AI won’t take over the (art) world

An aged photograph of a snail playing the kazoo. A landscape painting of a giant robot destroying Los Angeles painted by Van Gogh. A Minecraft rendering of a guy riding a capybara. If you’ve been spending time on the Internet lately, you may have seen a scene like this depicted in shockingly-realistic, algorithmically-generated “art”—the handiwork of a multi-billion-parameter AI model aptly named DALL-E. Simply provide the machine with a description, and it will respond with a high-resolution image of whatever you dream up.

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Please read these if you’re “doing” “explainable” “AI”

A lot has been said about the many recent attempts to make AI explainable, and over the last year or so I have made a good faith effort to read all of it. Especially now that I get to think and talk about this stuff near-full-time since I started my PhD program at the U (which is going swimmingly, thanks for asking) I have a much more coherent perspective on the issue and a lot to write about. As I work towards generating some takes of my own, however, I thought I would share a few of the highlights of my literature review.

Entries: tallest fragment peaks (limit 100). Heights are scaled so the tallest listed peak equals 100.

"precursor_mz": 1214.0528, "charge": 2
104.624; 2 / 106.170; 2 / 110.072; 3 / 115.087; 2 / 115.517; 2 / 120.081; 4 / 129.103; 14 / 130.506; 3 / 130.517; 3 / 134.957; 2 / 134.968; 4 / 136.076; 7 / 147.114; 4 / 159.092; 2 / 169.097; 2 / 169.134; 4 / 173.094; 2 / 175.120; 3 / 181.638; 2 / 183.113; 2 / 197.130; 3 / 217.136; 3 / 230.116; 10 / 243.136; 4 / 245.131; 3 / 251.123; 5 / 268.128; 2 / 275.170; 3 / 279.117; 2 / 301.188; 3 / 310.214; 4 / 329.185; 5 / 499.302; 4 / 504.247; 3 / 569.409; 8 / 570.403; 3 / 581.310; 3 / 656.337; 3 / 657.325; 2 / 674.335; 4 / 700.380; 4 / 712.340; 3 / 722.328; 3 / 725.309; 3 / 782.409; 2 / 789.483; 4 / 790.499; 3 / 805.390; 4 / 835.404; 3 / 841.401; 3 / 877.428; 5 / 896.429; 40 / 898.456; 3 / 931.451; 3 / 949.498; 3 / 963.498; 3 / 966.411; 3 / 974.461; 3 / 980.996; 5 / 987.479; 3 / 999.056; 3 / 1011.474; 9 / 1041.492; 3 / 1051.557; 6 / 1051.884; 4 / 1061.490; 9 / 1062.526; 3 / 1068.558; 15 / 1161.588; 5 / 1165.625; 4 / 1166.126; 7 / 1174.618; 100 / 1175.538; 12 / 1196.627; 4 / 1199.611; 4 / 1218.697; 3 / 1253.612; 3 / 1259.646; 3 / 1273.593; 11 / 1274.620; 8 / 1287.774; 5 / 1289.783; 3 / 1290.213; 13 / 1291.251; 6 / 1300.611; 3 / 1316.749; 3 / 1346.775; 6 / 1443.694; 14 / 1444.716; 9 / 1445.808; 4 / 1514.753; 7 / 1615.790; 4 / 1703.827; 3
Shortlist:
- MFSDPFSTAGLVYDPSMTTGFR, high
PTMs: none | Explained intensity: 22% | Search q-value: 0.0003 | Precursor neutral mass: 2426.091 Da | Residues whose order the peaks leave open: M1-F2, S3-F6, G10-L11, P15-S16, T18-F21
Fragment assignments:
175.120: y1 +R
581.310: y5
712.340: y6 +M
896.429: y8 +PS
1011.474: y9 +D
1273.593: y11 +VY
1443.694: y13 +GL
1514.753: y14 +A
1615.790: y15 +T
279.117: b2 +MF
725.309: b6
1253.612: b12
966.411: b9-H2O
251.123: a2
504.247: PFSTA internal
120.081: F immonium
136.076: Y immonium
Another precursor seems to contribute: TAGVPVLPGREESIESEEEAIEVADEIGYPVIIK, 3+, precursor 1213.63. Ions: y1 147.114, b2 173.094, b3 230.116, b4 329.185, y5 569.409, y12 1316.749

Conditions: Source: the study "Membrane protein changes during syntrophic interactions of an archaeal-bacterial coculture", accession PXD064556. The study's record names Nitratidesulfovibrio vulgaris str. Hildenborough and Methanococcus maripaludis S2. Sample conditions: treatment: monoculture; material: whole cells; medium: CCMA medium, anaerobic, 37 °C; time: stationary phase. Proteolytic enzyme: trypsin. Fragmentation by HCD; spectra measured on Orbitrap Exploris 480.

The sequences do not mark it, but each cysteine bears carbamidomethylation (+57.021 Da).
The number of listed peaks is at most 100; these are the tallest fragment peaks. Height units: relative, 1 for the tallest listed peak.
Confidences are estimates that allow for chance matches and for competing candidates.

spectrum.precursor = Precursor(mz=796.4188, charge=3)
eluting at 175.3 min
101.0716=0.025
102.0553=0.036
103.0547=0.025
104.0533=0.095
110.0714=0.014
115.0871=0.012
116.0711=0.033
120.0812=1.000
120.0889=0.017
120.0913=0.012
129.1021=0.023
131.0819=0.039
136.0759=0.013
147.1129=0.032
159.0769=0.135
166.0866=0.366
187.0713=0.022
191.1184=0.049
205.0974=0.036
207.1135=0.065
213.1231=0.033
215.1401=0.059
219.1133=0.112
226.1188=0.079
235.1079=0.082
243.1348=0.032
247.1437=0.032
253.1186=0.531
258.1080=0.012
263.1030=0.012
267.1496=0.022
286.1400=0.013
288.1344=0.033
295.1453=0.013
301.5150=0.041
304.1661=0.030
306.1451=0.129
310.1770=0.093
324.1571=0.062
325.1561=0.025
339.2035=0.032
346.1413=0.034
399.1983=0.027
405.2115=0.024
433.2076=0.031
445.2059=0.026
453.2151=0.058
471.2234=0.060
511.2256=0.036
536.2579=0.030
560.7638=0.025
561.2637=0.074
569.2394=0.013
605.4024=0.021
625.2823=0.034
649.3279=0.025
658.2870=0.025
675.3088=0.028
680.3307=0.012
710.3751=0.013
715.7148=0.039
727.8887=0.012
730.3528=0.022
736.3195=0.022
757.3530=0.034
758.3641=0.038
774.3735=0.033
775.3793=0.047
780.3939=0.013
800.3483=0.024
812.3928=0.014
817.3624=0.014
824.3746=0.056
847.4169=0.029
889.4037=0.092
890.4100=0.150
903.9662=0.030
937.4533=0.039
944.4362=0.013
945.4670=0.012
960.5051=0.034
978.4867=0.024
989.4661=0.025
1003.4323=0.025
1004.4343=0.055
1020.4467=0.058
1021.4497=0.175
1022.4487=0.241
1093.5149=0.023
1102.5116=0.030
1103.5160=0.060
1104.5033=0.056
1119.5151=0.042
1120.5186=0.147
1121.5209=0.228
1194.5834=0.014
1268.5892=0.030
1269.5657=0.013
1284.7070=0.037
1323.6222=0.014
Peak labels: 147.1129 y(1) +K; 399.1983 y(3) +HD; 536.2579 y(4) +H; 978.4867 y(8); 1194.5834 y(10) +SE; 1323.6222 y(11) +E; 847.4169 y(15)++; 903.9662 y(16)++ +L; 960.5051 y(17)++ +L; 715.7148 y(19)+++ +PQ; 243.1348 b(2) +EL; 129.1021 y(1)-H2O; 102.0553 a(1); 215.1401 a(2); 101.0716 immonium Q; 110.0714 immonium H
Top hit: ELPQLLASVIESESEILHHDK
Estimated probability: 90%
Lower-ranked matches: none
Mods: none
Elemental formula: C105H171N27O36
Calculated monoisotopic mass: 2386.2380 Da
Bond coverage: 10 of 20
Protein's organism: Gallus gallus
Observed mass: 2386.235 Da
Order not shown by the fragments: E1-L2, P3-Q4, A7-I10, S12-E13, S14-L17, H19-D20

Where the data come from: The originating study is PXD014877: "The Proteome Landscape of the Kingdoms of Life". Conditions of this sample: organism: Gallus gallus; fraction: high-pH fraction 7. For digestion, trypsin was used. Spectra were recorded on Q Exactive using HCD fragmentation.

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Raw predictions considered harmful?

Last week I went to a really interesting talk by Bill Howe called “Raw Data Considered Harmful,” which presented a strong case for handing ML researchers and data scientists semisynthetic data in sensitive settings. Some of his work, currently under review, proposes methods for scrubbing raw data of “biases,” or signals that are unwanted because they should not or cannot be legitimate representations of the relationships between variables in a dataset.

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Explaining how to explain our underwriting model at the local data science meetup

I’m going to start posting to this page with professional news and writing snippets. Here is an outdated update from October: I gave a meetup talk on how we are using additive feature attribution to make our algorithmic underwriting process more transparent at MassMutual.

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